Porsche Blamed for Paul Walker's Fatal Crash

     LOS ANGELES (CN) - Race car driver Roger Rodas' widow claims in court that Porsche's negligently designed Carrera GT caused the death of her husband and his friend, "The Fast and the Furious" actor Paul Walker.
     Kristine Rodas sued Porsche Cars North America in a nine-count lawsuit that includes claims of negligence, false advertising and wrongful death, and seeks a jury trial, general and special damages and costs.
     On Nov. 30, 2013, in Santa Clarita, Walker was a passenger in Rodas' 2005 Porsche Carrera GT sports car when, according to the widow, the car "malfunctioned," went off road, swiped a tree, hit a light pole, hit another tree and was broken in half by a third. The final impact caused the car to burst into flames.
     Rodas claims her husband was driving at 55 mph when the car spun out of control, though the car is capable of reaching a top speed of 205 mph.
     With help from Porsche engineers, Los Angeles County Sheriff's Department and California Highway Patrol concluded in a March report that the car was traveling at 94 mph upon impact and that mechanical failure did not cause the crash, according to Time magazine and other media reports.
     Rodas disputes that finding.
     "The Porsche driven by Mr. Rodas went out of control due to the failure of a suspension component in the right rear wheel area. The failure of the suspension component allowed the right rear wheel to twist to a left steer attitude, causing the vehicle's rear to swing to the left, which in turn caused the vehicle to yaw to the right. Despite Mr. Rodas' attempt to steer the vehicle left in order to stay on the road, the Porsche continued its path off-road, ultimately ending in the fatal crash," the 17-page lawsuit states.
     Porsche had boasted about the car's race car design, according to Rodas, who notes the vehicle was authorized for races. She claims the Carrera GT failed to include common crash protections, including a functioning crash cage and racing fuel cell.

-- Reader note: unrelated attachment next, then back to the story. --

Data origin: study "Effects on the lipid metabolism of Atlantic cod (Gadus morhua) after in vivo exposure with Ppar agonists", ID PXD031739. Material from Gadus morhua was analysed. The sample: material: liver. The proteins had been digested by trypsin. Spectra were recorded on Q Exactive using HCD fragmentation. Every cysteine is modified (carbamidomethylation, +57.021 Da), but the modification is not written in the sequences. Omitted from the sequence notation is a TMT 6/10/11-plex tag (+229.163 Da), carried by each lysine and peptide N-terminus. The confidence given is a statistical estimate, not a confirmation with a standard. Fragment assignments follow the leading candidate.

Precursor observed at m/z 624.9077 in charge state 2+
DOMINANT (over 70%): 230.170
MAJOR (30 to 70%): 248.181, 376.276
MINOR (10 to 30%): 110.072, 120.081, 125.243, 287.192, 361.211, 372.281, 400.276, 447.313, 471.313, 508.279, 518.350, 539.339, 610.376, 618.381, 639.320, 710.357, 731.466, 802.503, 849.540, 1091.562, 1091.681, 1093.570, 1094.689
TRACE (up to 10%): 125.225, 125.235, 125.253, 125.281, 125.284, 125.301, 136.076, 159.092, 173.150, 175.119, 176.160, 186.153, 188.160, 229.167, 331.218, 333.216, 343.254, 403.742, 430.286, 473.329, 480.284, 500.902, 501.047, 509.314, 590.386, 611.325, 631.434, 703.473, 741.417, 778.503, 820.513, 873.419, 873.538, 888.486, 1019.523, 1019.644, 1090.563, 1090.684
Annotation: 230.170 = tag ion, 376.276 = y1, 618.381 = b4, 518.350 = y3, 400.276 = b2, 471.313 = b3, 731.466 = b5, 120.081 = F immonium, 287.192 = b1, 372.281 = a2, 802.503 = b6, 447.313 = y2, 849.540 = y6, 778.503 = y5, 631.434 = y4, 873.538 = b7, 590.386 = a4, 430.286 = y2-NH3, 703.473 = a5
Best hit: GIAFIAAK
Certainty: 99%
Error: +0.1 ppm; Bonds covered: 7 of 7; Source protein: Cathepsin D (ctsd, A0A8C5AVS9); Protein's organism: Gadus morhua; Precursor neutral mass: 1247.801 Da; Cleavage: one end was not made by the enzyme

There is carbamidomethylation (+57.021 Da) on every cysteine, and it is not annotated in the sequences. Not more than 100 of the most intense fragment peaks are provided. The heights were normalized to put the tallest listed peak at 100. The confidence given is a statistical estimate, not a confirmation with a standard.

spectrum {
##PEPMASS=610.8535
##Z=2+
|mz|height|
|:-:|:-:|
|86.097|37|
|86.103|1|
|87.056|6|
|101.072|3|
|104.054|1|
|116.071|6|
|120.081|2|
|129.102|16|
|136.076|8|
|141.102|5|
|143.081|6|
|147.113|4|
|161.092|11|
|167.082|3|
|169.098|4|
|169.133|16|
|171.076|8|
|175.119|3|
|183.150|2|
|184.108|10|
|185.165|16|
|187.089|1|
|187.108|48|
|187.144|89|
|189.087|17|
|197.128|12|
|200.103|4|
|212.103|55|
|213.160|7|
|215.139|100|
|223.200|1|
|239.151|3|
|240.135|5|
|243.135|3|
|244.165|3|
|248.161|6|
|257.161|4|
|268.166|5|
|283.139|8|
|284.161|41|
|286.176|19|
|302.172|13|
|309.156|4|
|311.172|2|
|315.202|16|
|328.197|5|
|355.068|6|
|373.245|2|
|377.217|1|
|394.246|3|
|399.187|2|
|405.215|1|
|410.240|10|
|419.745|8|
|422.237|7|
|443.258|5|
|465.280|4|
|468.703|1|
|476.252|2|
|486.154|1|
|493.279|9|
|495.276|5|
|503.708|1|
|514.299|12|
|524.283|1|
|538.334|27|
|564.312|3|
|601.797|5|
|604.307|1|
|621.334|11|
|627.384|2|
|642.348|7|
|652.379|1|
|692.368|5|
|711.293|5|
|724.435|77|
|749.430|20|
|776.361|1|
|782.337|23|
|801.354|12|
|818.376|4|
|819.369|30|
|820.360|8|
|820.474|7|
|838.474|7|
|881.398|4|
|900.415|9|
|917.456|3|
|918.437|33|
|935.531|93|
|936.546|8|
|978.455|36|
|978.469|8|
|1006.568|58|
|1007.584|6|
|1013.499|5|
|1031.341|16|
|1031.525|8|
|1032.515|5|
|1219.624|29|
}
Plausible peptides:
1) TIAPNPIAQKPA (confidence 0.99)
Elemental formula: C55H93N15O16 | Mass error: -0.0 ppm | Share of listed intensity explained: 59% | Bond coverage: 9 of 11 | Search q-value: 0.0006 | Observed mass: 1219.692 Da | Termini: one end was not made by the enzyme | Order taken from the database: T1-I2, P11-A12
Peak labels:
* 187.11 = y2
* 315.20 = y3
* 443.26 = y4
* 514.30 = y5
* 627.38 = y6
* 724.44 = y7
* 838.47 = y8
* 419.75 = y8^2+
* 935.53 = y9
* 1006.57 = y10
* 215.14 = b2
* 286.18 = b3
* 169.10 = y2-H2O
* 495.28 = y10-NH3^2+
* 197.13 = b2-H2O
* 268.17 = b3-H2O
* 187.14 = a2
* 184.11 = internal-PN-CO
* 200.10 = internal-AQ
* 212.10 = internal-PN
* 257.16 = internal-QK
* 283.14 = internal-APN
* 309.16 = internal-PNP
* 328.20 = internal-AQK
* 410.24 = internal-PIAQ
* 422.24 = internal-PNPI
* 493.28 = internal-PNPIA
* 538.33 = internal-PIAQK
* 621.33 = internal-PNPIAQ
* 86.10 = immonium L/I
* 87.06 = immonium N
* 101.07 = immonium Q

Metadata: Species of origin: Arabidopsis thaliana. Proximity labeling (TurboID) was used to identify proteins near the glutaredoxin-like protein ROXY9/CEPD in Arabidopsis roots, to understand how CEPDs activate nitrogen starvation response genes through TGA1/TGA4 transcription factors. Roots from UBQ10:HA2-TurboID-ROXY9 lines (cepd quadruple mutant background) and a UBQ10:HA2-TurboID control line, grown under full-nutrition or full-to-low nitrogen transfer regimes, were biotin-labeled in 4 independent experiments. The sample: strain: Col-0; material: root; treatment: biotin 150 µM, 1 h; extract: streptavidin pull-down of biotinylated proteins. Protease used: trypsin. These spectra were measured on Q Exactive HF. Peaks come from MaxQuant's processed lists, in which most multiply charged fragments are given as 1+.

"A properly functioning crash cage would have prevented the death of Roger Rodas and Paul Walker," the complaint states. "Even after the failure of the suspension and subsequent loss of control and impacts with the pole and trees, if the crash cage was properly functioning, there would not have been intrusion into the passenger compartment, the fuel tank would not have been compromised or ruptured, and the vehicle would not have been broken in half in the final impact."
     A racing fuel cell "keeps the fuel from moving around in the tank, and in the event of a crash, the fuel cell retains all the fuel even if the tank is deformed, rolled, or directly impacted," Rodas says in the complaint. She says, "The Carrera GT lacked any such proper racing fuel cell."
     Rodas claims that Porsche knew the car had been in several fatal crashes but never warned owners or made the cars safer.
     According to Rodas, Porsche test driver and World Rally champ Walter Rohrl said the Carrera GT is "'the first car in my life that I drive and I feel scared.'"
     Rojas and Walker had just attended a charity event when the car crashed. Rojas left his wife and their two young children. Walker, 40, was in the middle of filming "The Fast and the Furious 7," when he died. He appeared in "Hours" and "Brick Mansions," released posthumously in December 2013 and April 2014.
     "The Fast and the Furious 7" is scheduled for release in 2015, with Walker's brothers Caleb and Cody performing as stand-ins.
     Rodas is represented by Mark Geragos with Geragos & Geragos.